What Plants Are Toxic to Cats?

Photo: beavela/Flickr.

Cat-proofing your home can be a challenge, especially when frisky felines get access to every nook and cranny of the house. Start by limiting access to stringy items such as dental floss, shoelaces or yarn that can get caught in a cat’s intestinal system. It also pays to remove toxic items from your home, particularly plants. The American Society for the Prevention of Cruelty to Animals operates a poison control hotline (1-888-426-4435) that handles more than 160,000 calls each year for accidental poisoning. Many of the calls involve consuming potentially toxic plants. According to the ASPCA, these are the most toxic plants to cats.


This list is only a selection of plants that are toxic to cats. For a full list of cat-unfriendly plants and to look up information about the safety of specific plants, consult the ASPCA's searchable database.


Lilies (Lilium sp.): Easter lilies, stargazers and Oriental varieties can cause vomiting, severe kidney failure and death. If your cat ingests any part of a plant from the Lilium family, call your veterinarian immediately.


Daylilies (Hemerocallis): True to the name, these lovely plants bloom for only one day. While daylilies differ from members of the Lilium family, they still pose a health risk. Ingesting any part of the plant can cause kidney failure.

Insoluble calcium oxalate plants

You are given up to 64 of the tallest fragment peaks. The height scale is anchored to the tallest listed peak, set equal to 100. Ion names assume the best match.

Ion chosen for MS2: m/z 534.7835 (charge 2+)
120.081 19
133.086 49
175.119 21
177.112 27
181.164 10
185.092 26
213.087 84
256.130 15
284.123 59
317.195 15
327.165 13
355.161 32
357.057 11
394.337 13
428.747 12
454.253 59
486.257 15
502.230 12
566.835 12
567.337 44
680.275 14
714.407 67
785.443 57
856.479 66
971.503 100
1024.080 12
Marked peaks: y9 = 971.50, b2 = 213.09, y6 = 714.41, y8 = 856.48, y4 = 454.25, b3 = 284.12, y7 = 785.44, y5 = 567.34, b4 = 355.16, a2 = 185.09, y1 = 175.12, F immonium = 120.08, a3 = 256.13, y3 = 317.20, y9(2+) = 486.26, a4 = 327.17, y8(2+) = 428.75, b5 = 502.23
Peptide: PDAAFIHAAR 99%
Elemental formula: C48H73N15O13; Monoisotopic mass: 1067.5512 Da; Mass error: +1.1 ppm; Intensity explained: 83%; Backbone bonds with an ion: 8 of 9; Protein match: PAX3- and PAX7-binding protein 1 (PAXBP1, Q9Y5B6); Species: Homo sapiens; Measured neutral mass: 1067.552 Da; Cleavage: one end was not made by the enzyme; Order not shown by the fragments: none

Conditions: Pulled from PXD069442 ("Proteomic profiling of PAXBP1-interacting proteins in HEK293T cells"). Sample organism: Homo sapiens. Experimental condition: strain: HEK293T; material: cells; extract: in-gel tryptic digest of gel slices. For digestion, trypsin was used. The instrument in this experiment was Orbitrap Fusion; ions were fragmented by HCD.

Insoluble calcium oxalate plants: Needle-like calcium oxalate crystals dig into a cat’s tongue and gums, causing drooling, swelling and vomiting. Unfortunately, a large group of hardy plants contains these crystals. Avoid dieffenbachia, devil’s ivy (Epipremnum aureum), philodendrons, peace lilies (Spathiphyllum) and calla lilies (Zantedeschia).

Sago palm

Sago palm: This striking, cold-hardy plant features long feathery leaves that contain a toxin called cycasin, which causes liver damage.

Desert rose

Desert rose: Native to tropical regions of Africa and Arabia, these succulents make great houseplants in the United States. But they contain toxic chemicals called glycosides that can affect a cat’s heart rate and cause vomiting.

Corn plants

Corn plants: Dracaena can tolerate extreme weather conditions, making them a popular indoors and outdoors. If your cat likes chomping on plants, this one goes on the “do not purchase” list. Corn plants contain toxic compounds called saponins that can cause dilated pupils, excessive salivation and vomiting.

Bulb plants

Bulb plants: Daffodils and tulips add a pop of color to any landscape. Keep cats away during planting season because bulbs of these plants present the biggest threat. Toxins such as lycorine in daffodils and tulipalin A and B in tulips can cause convulsions, diarrhea, and vomiting.


Azaleas: With more than 250 species in the United States, azaleas can flourish from California to Georgia. But the presence of grayantoxin can be disastrous for cats, leading to coma, cardiovascular collapse and even death.

Why Pets Matter to Treehugger

At Treehugger, we are advocates of animal welfare, including our pets and other domestic animals. The better we understand our cats, the better we can support and protect their wellbeing. We hope our readers will adopt rescue pets instead of shopping from breeders or pet stores, and will also consider supporting local animal shelters.

Photo of Sago palm by Home Depot. All others by Flickr users. Easter lily: kilotonic; stargazer lily: Aunt Owwee; daylily: kaiyanwong223; calla lily: wolfpix; devil’s ivy: eraine; desert rose: stefan0; corn plant: murata_s; daffodil: hddod; tulip bulbs: HTML Monkey; azalea: NCReedplayer